The forward rotor turned counter-clockwise, as seen from above. (The advancing blade is on the helicopter’s right side.) The rear rotor turns the opposite direction. Normal operating speed for the main rotors was 235 to 260 r.p.m. (233–350 r.p.m. in autorotation, with a transient droop to 210 r.p.m.). At 250 r.p.m., the blades’ tip speed is 594 feet per second (181 meters per second). The counter-rotating rotors cancelled out engine torque, eliminating any need for a tail rotor.
The H-21A had an empty weight was 7,966 pounds (3,613 kilograms), with a gross weight of 11,500 pounds (5,216 kilograms) and maximum overload weight of 13,500 pounds (6,123 kilograms). It could carry a maximum external load of 3,000 pounds (1,361 kilograms).
The H-21 was powered by a single air-cooled, supercharged, 1,823.13-cubic-inch-displacement (29.876 liter) Wright Aeronautical Division Cyclone 863C9WD1 (R-1820-103) nine-cylinder radial, mounted inside the fuselage at midship, and drove the front and rear rotors in opposite directions through drive shafts and gear boxes.
The Wright R-1820-103 engine was rated at 1,275 horsepower at 2,500 r.p.m., and 1,425 horsepower at 2,700 r.p.m., for takeoff. (Installed in the H-21A, the engine was restricted to a 30-minute limit above 2,500 r.p.m.) This direct-drive engine had a compression ratio of 6.80:1 and required 100/130 aviation gasoline. The engine was 4 feet, 0.50 inches (1.232 meters) long, 4 feet, 6.95 inches (1.396 meters) in diameter, and weighed 1,350 pounds (612 kilograms). Wright built 971 R-1820-103s from November 1950 through 1957.
The H-21A had a maximum speed of 100 knots (115 miles per hour/185 kilometers per hour) and could hover sideways at up to 40 knots (46 miles per hour/74 kilometers per hour). The helicopter could land and take off from sloped surfaces up to 20°.
Under standard atmospheric conditions, at a gross weight of 11,500 pounds, the H-21A could hover in ground effect (HIGE) at approximately 9,500 feet (2,896 meters), and out of ground effect (HOGE) at about 6,750 feet (2,057 meters).
The H-21A had an internal fuel capacity of 300 U.S. gallons (1,136 liters), giving a maximum range under cruise conditions of 481 nautical miles (554 statute miles/891 kilometers) at 10,000 feet (3,048 meters). Its service ceiling was 19,200 feet (5,852 meters).
The U.S. Air Force immediately ordered 32 H-21A helicopters for Search and Rescue operations. The Workhorse was well suited to cold weather operations and it was widely used in Alaska, Canada, and the Antarctic. Another 163 H-21B models were ordered as a troop transport. The U.S. Army ordered a similar H-21C variant.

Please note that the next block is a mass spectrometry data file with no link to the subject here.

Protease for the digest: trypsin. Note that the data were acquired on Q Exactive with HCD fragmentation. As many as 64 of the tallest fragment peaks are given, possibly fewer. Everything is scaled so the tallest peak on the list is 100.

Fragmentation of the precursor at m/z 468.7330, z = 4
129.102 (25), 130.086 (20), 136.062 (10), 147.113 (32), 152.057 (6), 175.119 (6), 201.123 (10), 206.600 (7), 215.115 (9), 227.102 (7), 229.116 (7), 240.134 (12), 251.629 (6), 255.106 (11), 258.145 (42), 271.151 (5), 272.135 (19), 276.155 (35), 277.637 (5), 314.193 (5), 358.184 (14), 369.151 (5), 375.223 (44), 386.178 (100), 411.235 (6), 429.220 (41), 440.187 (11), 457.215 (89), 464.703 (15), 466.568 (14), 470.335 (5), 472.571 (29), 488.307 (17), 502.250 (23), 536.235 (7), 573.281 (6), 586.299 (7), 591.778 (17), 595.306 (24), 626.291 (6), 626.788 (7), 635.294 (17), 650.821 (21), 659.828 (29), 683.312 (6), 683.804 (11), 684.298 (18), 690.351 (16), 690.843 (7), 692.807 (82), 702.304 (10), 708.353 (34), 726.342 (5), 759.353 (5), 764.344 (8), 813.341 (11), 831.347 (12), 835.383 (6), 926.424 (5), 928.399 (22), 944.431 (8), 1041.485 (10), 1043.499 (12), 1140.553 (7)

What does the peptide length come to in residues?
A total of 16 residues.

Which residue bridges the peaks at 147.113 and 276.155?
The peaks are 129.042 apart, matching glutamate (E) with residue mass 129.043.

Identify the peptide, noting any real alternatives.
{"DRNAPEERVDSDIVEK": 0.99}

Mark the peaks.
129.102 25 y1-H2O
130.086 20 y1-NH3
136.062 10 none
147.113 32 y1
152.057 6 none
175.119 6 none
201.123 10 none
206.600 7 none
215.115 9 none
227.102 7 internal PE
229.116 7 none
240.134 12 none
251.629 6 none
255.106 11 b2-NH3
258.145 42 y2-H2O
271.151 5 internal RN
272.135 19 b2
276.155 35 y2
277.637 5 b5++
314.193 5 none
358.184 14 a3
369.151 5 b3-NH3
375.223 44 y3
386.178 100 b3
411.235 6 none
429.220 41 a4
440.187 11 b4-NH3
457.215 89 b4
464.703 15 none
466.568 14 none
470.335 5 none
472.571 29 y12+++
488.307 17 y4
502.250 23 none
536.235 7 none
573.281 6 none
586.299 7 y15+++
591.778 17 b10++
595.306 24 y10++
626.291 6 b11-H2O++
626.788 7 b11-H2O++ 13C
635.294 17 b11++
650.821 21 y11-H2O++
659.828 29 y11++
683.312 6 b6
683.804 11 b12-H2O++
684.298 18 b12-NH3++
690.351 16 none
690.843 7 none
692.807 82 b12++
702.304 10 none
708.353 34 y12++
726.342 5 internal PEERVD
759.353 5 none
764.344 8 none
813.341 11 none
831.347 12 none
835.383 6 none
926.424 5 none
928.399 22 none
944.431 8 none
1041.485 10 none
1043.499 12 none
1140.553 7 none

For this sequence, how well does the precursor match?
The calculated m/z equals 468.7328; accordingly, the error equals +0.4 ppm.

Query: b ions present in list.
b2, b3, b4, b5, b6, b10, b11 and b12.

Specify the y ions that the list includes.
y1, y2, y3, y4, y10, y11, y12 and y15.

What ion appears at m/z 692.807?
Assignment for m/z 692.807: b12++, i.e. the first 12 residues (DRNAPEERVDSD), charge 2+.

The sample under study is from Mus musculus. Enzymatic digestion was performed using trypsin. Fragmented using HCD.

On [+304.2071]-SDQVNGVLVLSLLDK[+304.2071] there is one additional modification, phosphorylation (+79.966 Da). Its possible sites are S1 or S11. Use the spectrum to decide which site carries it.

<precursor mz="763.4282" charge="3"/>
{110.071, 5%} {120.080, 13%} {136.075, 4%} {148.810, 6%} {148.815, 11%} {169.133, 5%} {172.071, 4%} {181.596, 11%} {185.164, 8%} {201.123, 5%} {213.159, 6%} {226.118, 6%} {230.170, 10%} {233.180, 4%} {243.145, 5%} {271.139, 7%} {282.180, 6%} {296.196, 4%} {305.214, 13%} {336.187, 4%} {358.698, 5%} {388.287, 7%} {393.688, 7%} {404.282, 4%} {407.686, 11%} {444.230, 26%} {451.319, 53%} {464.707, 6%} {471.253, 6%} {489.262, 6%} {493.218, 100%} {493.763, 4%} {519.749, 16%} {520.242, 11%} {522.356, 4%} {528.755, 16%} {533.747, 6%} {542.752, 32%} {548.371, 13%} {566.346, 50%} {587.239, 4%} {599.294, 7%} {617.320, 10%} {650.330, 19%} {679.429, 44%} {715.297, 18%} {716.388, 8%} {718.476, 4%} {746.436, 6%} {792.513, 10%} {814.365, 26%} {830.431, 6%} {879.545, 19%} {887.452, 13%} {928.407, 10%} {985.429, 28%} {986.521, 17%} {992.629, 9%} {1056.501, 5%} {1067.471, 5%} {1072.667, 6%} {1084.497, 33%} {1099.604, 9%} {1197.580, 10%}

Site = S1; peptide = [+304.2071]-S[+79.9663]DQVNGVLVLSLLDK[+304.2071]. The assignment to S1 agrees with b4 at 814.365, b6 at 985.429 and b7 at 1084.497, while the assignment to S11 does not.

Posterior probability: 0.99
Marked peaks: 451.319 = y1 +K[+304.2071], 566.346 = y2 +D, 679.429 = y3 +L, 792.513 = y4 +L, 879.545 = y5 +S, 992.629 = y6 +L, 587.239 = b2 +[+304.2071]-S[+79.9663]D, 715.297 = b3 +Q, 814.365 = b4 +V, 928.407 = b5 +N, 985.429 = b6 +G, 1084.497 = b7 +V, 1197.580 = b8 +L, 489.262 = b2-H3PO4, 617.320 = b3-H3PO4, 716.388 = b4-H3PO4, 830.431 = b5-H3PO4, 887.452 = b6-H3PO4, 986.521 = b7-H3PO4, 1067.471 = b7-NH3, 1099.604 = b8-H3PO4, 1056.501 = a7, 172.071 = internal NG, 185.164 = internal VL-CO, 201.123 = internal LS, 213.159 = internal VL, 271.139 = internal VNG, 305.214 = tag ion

In 1955, Piasecki became Vertol and eventually Boeing Vertol. The company would continue to produce tandem rotor helicopters such as the H-46 Sea Knight and the CH-47 Chinook, which is still in production.
Russell Martin Dobyns was born in Norton, Virginia, 2 July 1921. He was the son of Bridie Witten Dobyns, a grocery salesman, and Zollie Russell Martin Dobyns. He attended Norton High School in Norton, Virginia, graduating in 1940. He then entered the University of Tennessee at Knoxville, as a member of the Class of 1944. Dobyns was a member of the Pi Kappa Alpha (ΠΚΑ).
Russell Dobyns enlisted as an aviation cadet in the Air Corps, United States Army, on 16 June 1942. He had brown hair, blue eyes, was 5 feet, 6 inches (1.68 meters) tall, and weighed 150 pounds (68 kilograms). Trained as a pilot, he was discharged 29 August 1943, and then commissioned as a second lieutenant, 30 August 1943.
During World War II, Lieutenant Dobyns flew 32 combat missions over Europe as a pilot of a B-17 Flying Fortress heavy bomber.
Returning to the United States, Dobyns married his wife, Ada, in 1945. They would have a son, Russell Martin Dobyns, Jr., born 25 November 1946.
Following the war, Dobyns remained in the military until being released from active duty 30 March 1950. Less than three months later, he was recalled to active duty because of teh Korean War. Major Dobyns retired from the Air Force 5 February 1964.
Entering civilian life, Dobyns was employed as an aeronautical engineer by the Lockheed Aircraft Corporation at Marietta, Georgia.
Major Dobyns’ son, Russell, a Lance Corporal, United States Marine Corps, was killed in action in the Quang Tri Province of Vietnam, 10 May 1969.
Russell Martin Dobyns, Sr., died in Fulton County, Georgia, 17 August 2007. His remains were interred at the Arlington Memorial Park, Sandy Springs, Georgia.